the use case
- 600w of panel
- a 40A controller
- has recently swapped out a dying lead-chemistry bank for LFP
Their main concern is whether or not the solar can charge the lithium sufficiently. It’s not the topic of this backchannel post, but IMO if the loads remain the same and the solar was charging the lead fully then it it will be more-than-sufficient to charge the LFP. Lithium’s charging efficiency is practically 100% while healthy flooded lead-acid is ~85% and AGM/gel ~90%. Toward the end of their life the respective efficiencies might be as low as 70% / 80%.
You’d want a 60A controller
First off, I have a saying about people who tell you what you want.
Secondly, 40A is appropriate for 600w of panel in most use cases. 60A is never appropriate. Let’s look at the math.
The worst case scenario is lowest normal battery voltage combined with optimal solar harvest.1
The most conservative approach2 formula is RATED SOLAR WATTAGE / NOMINAL BANK VOLTAGE = SOLAR CHARGE CONTROLLER AMPS
- lead bank: 600w / 12.0v = 50A
- LFP bank: 600w / 12.8v = 46.9A
Already we can see that 50A is the largest we would need under any forseeable circumstances. 60A is a waste of money, space, and weight.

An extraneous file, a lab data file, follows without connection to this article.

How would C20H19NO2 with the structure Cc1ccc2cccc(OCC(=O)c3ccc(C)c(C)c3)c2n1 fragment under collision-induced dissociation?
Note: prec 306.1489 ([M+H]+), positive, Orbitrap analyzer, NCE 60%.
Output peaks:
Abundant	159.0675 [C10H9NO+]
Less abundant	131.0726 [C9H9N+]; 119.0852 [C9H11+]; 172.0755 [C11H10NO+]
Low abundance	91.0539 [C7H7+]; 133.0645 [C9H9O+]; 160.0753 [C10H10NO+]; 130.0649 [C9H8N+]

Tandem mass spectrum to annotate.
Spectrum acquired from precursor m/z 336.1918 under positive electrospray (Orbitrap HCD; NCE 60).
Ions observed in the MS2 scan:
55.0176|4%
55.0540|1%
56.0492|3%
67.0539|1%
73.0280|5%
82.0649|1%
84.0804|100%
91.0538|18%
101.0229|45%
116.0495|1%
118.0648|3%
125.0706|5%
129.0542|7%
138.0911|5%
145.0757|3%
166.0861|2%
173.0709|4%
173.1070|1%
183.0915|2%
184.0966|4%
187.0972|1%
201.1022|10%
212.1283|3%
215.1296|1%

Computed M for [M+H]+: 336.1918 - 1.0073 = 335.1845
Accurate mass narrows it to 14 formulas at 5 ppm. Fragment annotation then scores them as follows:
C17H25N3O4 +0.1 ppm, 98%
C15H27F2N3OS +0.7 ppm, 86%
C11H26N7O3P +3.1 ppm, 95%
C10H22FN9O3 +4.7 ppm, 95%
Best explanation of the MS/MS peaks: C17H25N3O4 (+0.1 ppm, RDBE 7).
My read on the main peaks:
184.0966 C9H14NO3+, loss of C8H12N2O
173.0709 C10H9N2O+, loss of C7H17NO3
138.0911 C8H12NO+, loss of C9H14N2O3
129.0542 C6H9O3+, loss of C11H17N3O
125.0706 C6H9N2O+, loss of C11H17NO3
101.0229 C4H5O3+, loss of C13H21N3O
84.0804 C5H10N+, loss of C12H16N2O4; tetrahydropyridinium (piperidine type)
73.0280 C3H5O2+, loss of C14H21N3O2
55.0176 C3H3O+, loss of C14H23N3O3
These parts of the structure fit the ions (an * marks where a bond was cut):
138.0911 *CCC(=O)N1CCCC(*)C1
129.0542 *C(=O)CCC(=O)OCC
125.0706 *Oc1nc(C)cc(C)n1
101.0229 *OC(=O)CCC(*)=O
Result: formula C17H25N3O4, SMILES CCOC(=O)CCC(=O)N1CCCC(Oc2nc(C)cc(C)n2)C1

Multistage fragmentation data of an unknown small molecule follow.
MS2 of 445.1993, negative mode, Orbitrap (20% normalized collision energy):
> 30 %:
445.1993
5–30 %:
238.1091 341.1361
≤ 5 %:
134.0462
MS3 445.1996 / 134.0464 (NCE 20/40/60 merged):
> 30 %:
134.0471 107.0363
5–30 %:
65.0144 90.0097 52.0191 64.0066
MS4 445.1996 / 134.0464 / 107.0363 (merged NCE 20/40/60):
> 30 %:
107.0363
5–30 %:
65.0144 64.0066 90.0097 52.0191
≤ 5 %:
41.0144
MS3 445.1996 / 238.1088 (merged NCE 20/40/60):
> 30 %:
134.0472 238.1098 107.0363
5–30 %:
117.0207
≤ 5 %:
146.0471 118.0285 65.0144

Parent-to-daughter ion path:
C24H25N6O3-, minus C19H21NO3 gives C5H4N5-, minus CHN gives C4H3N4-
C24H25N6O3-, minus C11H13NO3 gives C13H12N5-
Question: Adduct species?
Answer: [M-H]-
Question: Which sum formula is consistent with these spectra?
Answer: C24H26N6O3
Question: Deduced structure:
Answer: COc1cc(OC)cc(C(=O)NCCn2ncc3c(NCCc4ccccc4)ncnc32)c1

In the real world panels don’t make rated power under normal circumstances.
After bucking losses, wiring losses, cell temp derating, etc, MPPT-powered systems typically make ~85% of rated at local solar noon and under good conditions. So let’s work the formula again with this in mind:
- LFP bank: 600w x 0.85 / 12.8v = 39.8A
40A is looking pretty good about now.
As discussed before, local solar noon and low bank voltage rarely intersect.3
Absent huge loads, when LFP banks have active charging they are typically ≥13.4v. Let’s do the formula again with this in mind:
- LFP bank: 600w x 0.85 / ≥13.4v = ≤38.1A
but cloud effect!
Yes, cloud-edge effect is real. It is also highly transient. We do have to size PWM controllers for such events, but MPPT handles them nicely.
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